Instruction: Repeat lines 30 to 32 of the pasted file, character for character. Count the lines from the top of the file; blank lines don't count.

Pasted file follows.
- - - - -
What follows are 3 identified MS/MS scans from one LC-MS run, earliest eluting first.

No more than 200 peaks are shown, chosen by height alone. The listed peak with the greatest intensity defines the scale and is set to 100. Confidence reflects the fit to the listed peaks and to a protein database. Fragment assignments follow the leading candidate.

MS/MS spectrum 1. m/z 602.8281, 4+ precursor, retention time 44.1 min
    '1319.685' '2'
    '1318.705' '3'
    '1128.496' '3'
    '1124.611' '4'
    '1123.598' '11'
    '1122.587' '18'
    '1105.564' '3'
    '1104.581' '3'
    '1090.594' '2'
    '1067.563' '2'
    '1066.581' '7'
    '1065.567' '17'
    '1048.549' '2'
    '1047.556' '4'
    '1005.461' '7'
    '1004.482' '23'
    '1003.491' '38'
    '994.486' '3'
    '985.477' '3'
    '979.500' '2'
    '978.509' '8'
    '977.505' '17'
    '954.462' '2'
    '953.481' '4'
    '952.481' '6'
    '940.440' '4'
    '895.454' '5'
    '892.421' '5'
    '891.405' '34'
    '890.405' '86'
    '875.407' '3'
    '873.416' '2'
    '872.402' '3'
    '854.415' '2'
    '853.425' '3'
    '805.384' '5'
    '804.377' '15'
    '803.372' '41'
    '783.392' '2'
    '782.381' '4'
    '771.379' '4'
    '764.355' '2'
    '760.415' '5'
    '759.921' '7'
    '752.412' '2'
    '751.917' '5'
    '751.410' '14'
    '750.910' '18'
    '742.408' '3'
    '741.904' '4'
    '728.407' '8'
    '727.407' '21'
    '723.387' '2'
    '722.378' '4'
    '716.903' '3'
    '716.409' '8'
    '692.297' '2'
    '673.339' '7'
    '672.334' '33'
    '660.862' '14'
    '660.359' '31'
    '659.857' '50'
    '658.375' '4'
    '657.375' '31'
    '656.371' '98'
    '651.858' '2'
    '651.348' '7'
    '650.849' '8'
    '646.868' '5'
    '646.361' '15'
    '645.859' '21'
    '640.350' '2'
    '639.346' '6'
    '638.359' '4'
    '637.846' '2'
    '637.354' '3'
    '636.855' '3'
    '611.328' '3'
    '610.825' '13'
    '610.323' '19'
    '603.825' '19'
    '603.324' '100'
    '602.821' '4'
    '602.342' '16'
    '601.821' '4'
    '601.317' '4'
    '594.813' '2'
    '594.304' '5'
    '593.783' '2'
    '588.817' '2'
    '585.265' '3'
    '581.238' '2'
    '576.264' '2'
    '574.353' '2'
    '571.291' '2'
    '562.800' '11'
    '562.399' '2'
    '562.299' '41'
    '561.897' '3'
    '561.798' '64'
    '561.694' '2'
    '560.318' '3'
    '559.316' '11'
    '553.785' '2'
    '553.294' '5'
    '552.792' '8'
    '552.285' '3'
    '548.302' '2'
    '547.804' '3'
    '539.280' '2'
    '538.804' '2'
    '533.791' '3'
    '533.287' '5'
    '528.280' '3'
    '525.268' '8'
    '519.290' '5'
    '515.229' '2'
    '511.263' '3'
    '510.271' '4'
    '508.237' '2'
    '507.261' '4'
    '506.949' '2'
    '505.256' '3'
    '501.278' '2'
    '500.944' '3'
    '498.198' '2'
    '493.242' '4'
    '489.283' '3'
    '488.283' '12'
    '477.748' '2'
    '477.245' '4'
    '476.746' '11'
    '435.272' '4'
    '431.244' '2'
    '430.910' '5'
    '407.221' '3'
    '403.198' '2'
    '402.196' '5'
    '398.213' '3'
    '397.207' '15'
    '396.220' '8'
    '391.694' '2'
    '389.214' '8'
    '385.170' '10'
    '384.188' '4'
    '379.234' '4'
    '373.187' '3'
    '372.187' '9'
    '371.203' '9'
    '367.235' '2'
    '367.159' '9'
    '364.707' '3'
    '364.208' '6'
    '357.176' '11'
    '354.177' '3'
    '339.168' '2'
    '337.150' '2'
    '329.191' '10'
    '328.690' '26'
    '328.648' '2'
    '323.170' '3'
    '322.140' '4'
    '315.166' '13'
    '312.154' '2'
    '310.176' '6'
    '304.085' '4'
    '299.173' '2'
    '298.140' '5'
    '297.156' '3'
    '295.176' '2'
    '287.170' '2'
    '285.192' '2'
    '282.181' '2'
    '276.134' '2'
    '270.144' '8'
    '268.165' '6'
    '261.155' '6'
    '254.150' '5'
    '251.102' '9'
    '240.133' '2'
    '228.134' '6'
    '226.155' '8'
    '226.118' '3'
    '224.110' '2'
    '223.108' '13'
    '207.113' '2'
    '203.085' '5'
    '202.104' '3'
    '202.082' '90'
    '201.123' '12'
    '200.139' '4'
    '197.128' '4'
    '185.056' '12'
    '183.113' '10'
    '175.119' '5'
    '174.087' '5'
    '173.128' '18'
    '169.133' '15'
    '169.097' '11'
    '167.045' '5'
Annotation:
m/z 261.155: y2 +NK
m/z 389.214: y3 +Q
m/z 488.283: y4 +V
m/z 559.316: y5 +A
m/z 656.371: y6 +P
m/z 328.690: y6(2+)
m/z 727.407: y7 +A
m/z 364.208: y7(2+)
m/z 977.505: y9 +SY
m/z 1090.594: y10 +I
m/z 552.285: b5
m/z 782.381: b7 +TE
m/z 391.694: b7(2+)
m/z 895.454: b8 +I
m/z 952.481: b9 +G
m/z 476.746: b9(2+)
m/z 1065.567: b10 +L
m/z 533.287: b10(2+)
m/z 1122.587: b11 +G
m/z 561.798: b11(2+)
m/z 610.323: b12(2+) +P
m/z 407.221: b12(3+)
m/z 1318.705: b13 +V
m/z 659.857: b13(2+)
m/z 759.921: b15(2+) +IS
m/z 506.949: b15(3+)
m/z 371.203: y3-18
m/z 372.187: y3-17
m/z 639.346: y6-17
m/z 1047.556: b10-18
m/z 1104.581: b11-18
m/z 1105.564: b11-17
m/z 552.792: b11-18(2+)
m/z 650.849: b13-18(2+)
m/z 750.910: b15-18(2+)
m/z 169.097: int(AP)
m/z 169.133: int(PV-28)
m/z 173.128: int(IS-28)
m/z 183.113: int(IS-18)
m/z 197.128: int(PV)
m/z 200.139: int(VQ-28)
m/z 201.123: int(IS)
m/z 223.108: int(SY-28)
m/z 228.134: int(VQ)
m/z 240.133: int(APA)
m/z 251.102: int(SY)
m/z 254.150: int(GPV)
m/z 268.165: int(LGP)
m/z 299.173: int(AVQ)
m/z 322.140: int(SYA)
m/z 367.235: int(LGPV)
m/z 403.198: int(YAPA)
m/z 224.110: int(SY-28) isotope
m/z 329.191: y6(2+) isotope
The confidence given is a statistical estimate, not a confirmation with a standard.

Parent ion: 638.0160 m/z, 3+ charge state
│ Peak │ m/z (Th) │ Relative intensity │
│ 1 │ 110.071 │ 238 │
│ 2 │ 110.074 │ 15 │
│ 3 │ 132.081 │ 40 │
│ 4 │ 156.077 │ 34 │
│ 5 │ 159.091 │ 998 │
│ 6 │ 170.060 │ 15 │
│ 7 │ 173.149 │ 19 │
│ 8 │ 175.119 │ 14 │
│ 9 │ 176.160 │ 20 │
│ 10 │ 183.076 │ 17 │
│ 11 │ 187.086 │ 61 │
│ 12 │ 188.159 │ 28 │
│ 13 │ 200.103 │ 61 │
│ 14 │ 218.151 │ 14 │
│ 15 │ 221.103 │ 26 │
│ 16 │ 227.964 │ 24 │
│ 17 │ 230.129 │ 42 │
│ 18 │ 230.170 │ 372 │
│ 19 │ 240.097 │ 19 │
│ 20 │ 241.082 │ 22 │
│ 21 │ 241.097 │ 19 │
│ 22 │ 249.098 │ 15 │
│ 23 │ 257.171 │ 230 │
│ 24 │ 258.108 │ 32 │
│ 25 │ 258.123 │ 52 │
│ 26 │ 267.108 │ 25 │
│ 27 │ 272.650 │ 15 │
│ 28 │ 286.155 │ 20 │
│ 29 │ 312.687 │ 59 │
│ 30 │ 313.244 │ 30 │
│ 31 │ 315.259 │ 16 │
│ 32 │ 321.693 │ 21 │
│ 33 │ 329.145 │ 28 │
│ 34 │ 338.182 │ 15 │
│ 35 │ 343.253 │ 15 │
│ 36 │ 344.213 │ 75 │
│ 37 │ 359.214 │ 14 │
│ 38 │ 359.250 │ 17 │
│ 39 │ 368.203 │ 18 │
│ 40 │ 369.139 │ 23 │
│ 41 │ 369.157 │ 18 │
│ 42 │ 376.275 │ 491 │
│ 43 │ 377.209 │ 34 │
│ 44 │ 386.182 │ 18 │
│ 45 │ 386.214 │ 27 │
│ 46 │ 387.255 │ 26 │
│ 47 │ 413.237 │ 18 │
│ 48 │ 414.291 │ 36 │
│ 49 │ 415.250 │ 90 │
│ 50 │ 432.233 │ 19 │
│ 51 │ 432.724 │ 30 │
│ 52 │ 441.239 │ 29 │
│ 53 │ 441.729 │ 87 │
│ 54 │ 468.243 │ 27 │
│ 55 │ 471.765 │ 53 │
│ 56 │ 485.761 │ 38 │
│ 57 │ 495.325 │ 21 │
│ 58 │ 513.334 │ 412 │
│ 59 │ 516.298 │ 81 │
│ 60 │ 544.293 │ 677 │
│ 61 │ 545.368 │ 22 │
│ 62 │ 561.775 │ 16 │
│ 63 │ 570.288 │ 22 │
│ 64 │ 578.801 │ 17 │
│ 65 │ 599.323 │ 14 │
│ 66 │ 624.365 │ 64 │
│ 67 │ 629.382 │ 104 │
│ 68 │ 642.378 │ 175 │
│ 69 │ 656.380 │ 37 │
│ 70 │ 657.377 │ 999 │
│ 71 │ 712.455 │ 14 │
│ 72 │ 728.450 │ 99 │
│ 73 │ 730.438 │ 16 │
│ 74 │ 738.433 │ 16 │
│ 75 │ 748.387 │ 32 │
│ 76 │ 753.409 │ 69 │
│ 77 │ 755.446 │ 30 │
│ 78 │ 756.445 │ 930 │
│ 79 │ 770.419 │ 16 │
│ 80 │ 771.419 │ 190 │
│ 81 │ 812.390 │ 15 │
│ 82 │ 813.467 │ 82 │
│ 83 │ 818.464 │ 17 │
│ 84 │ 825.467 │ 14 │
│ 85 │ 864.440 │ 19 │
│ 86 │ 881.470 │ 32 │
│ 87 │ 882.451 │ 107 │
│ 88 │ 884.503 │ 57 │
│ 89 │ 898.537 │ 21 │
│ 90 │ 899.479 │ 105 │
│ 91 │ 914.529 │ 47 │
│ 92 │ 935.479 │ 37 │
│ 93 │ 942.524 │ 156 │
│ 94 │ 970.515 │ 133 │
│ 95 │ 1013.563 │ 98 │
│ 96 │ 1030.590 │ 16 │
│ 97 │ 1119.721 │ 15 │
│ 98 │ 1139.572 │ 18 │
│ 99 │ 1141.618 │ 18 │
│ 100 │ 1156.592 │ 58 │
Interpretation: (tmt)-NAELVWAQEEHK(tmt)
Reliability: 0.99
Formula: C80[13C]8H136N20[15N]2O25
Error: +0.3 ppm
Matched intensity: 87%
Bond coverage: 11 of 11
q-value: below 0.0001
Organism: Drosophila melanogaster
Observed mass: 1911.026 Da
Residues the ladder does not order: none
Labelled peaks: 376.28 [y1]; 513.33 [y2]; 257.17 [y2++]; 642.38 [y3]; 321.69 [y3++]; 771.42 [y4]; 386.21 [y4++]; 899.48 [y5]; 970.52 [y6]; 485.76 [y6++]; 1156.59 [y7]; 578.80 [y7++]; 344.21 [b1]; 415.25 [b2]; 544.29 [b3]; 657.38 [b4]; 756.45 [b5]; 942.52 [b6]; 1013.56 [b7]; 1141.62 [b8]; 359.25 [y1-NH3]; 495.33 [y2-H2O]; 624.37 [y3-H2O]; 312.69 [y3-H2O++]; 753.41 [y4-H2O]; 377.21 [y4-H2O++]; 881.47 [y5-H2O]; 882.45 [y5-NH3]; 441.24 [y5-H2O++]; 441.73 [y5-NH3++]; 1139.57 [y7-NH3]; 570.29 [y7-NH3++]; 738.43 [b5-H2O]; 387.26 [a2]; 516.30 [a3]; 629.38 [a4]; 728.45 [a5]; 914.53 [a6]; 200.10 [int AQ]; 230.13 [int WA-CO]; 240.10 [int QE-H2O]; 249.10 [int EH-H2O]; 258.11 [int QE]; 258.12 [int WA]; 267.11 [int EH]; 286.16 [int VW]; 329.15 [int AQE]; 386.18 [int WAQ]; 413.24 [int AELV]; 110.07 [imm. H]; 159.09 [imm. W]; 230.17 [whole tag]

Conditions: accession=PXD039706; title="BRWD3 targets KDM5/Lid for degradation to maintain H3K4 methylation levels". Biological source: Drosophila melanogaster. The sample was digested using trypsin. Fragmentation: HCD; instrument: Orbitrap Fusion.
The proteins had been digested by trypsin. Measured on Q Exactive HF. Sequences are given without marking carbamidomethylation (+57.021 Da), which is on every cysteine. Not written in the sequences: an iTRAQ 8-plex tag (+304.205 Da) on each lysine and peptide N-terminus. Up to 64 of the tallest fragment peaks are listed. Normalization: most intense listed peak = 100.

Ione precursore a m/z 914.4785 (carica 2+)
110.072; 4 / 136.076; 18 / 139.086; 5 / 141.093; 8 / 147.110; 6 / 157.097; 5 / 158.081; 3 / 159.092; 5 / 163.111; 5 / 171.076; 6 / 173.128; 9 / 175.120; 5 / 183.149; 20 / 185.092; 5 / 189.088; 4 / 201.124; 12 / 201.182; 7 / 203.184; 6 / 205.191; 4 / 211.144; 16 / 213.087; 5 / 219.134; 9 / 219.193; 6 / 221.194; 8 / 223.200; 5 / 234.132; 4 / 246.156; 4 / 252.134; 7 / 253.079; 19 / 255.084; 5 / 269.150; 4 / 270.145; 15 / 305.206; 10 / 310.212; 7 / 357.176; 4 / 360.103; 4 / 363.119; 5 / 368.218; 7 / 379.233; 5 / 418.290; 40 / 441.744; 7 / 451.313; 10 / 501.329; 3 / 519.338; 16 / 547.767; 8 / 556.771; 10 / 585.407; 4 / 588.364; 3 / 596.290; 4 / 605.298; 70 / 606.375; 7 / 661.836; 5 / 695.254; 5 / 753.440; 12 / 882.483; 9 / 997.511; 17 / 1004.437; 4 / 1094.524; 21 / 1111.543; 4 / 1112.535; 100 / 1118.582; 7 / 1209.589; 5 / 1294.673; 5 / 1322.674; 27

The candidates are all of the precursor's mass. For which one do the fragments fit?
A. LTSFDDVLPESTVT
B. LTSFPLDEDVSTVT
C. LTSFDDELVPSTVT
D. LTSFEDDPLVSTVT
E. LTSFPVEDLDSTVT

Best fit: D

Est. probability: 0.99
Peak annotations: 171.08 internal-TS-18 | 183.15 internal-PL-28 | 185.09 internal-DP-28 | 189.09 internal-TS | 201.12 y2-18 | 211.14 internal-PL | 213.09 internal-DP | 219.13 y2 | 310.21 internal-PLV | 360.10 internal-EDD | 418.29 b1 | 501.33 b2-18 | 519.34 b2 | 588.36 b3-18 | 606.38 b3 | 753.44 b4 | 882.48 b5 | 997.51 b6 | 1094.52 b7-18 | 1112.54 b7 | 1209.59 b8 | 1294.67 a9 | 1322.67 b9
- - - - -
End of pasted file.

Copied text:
    '895.454' '5'
    '892.421' '5'
    '891.405' '34'